A Wii Bit of Trouble as the Swine Flu Engulfs Kyoto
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The swine-flu hysteria that's gripped the world of late came to Japan a week or so ago. A few days ago, thousands of schools in Kobe (two hours away), Osaka (an hour away), and Shiga (just over the mountains) were closed, and last night at 10:30, we got a message from Anthony's school that they, too, would close today. It seems a 10-year-old at another school in Kyoto got the flu.

This morning, we got word that Anthony's school would be closed for the next week, as are all schools in Kyoto.

I can understand not wanting to spread the flu, but I don't understand why this strain is accompanied by such hysteria. Consider this story about the first three cases in Japan, which talked about the devastating effects of the swine flu:

The teacher had a fever as high as 38.6 degrees [100.5F] and the students had temperatures of 36.6 [97.9F] and 37.1 [98.8F].

A temperature of 100.5F?! Oh my! (rolls eyes). They're being held in quarantine for 10 days.

100.5F is at the edge of what I'd consider a fever, but the other two are perfectly normal temperatures. Americans learn “body temperature is 98.6F” (37.0C), but Japanese tend to think a bit lower is normal. Maybe it's that in Japan, it's much more common to take one's temperature with the thermometer under the arm-pit, and that gives a lower reading? In any case, 97.9F and 98.8F are certainly not fevers... unless you're in the midst of hysteria.

When other schools closed in those other cities earlier in the week, the kids just went to their local parks and such to play, sort of defeating the intended “keep isolated” purpose of having closed the schools in the first place, so the Kyoto school closures came with the admonishment not to do that.

So, with the prospect of Anthony being cooped up for the next week, Fumie had the idea to get a Nintendo Wii, something she'd thought about for a while. Antiseptic wipes in hand, I donned a face mask and went out and got one. (Thanks so much to those who sent a gift for my Lightroom plugin development this month, for helping to finance this 🙂 )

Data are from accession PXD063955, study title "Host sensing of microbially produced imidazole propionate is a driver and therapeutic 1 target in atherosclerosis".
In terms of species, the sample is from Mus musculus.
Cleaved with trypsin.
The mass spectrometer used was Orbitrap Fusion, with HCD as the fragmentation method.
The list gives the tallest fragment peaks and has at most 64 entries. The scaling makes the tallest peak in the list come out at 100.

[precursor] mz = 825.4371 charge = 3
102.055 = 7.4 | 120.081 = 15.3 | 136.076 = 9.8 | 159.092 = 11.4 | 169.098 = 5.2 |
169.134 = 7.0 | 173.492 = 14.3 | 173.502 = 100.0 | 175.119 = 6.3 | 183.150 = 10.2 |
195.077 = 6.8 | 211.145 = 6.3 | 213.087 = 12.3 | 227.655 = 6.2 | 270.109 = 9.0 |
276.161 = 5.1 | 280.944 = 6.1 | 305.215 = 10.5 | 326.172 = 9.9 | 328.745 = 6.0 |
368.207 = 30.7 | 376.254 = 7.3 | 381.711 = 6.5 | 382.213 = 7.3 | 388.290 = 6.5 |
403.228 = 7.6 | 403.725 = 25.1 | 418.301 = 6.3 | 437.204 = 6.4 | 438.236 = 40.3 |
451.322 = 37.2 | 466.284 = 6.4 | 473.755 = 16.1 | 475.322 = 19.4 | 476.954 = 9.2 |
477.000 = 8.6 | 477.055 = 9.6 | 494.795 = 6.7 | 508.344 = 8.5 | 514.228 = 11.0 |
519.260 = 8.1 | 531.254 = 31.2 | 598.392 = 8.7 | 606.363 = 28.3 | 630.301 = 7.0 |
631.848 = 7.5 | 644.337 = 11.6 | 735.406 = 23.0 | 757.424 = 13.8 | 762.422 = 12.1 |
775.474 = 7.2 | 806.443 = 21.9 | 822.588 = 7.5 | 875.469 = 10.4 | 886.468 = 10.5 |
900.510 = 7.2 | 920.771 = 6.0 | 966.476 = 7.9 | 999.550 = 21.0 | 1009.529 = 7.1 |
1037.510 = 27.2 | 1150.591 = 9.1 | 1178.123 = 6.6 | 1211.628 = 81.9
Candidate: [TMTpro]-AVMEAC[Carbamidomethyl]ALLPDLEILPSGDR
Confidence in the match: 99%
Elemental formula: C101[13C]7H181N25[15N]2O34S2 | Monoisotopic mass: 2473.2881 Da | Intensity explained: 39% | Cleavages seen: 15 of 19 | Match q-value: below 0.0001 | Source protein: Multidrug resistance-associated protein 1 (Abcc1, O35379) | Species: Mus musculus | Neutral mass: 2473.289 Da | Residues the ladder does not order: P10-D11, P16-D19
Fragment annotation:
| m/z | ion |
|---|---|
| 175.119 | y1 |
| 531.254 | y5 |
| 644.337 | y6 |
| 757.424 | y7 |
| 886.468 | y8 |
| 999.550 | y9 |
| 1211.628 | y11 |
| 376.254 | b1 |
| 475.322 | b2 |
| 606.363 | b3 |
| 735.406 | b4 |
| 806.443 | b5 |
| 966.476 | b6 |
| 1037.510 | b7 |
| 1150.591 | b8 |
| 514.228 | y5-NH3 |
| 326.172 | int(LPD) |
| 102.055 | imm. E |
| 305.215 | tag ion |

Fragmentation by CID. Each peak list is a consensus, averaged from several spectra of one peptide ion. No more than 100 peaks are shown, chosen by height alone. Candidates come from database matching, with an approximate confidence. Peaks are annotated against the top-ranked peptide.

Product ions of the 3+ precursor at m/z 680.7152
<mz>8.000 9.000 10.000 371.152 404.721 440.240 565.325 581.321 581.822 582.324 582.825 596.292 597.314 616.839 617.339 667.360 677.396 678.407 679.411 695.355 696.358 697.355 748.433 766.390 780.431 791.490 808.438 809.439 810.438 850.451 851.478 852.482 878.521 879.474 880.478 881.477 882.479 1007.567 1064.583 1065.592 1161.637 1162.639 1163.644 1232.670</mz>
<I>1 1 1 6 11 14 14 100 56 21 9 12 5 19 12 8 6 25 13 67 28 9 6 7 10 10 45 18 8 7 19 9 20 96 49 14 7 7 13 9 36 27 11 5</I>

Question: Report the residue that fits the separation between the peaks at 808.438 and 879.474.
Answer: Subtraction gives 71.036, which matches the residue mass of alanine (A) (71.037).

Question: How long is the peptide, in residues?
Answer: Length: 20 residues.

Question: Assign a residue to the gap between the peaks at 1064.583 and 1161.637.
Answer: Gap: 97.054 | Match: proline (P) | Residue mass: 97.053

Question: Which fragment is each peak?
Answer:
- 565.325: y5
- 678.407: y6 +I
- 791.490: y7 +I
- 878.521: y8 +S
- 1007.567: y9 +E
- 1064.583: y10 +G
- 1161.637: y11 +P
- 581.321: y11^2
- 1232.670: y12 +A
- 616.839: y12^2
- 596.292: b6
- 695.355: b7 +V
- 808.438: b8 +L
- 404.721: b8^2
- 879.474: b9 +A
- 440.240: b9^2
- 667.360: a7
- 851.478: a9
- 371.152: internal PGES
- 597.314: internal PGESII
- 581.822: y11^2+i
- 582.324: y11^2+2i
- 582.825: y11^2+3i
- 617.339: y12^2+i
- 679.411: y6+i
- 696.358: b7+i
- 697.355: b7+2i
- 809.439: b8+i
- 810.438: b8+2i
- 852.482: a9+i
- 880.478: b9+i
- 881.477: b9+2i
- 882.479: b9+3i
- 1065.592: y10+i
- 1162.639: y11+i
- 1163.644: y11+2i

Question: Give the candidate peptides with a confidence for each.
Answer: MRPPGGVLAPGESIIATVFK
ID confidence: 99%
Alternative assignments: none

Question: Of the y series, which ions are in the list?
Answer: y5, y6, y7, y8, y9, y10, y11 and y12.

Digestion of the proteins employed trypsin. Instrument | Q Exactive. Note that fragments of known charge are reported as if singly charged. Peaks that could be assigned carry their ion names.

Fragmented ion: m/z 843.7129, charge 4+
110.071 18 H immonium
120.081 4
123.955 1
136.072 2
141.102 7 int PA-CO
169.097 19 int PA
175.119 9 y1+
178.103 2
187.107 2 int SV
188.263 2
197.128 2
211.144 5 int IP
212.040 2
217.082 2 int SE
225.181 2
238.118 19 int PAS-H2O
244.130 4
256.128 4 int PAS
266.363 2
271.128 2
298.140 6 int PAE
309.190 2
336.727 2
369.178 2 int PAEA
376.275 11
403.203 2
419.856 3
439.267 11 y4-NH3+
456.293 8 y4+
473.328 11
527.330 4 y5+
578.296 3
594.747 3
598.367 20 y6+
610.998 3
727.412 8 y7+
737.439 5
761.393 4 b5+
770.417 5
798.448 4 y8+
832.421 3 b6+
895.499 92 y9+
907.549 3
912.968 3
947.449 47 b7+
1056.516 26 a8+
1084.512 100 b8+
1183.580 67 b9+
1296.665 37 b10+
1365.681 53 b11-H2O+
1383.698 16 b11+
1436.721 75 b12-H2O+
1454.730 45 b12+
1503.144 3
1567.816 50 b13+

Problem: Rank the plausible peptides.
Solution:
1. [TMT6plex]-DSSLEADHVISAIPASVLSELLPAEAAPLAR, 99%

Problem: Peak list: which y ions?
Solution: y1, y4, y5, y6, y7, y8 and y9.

I also got two games for it, Wii Music (where you can pretend to be a music conductor), and, because I mis-remembered Fumie's request for a different game, Pikmin.

I got it home, and, well, it was a disaster. Perhaps this is why I'd never before bought a game console, but trying Wii Music felt like pulling teeth. Maybe I misread the Japanese and accidentally put it into “asinine mode” or something, but I found it ludicrously stupid and tedious. It was very frustrating.

I'm tempted to equate the hype that's surrounded the Wii along side that which surrounds the swine flu, but it's not fair to pass judgement so quickly, so I'll get the English manuals for the Wii games and give them another try. But my, how depressing. When video games first came out, you plugged them into the TV, turned them on, and played. When did they start to require hours of moronic setup, and cease to be fun? Sigh.

All 11 comments so far, oldest first...

When it just first started, there was some justification for the reaction to swine flu. Most flu seasons are caused by a virus that are slight variations on the prior years flu – so people have some amount of immunological resistance to it. About every 20 years or so, there is a “flu shift” – a brand new strain not related to the previous one, and that’s almost always a bad flu year as more people get it and react more severely. Then IT is the prevailing flu virus for the next 20 years or so, until the next shift.

The hysteria about swine flu is that it looked – under microscope I guess – quite similar to the horrendous flu strain shift that devastated the world in 1918. That one killed phenominal numbers of otherwise healthy young adults – not just the weak, very old, and very young like most flu strains.

With that as a possible threat, it would have been irresponsible to NOT take precautions.

But very luckily, it has turned out NOT to be particularly severe at all – actually rather mild as flu strains go. Thank goodness.

But once started, it seems that hysteria is apparently hard to stop. Especially when bureaucracies are involved. Oh well. It will pass. Tell Anthony to enjoy his extra vacation!

As for the Wii – good luck. It’s fun once you figure it out. Or maybe you can find an old Atari on Ebay. Missile Command, anyone? 🙂

— comment by Marcina, USA on May 22nd, 2009 at 9:56pm JST (14 years, 7 months ago) comment permalink

You’re right on the swine flu nonsense….here in Boston there are still schools closed (and of course the teachers and bureaucrats are agitating to make sure they don’t have to extend the school year to make up the lost time even though the school year and day are already very short as compared to the rest of the world.)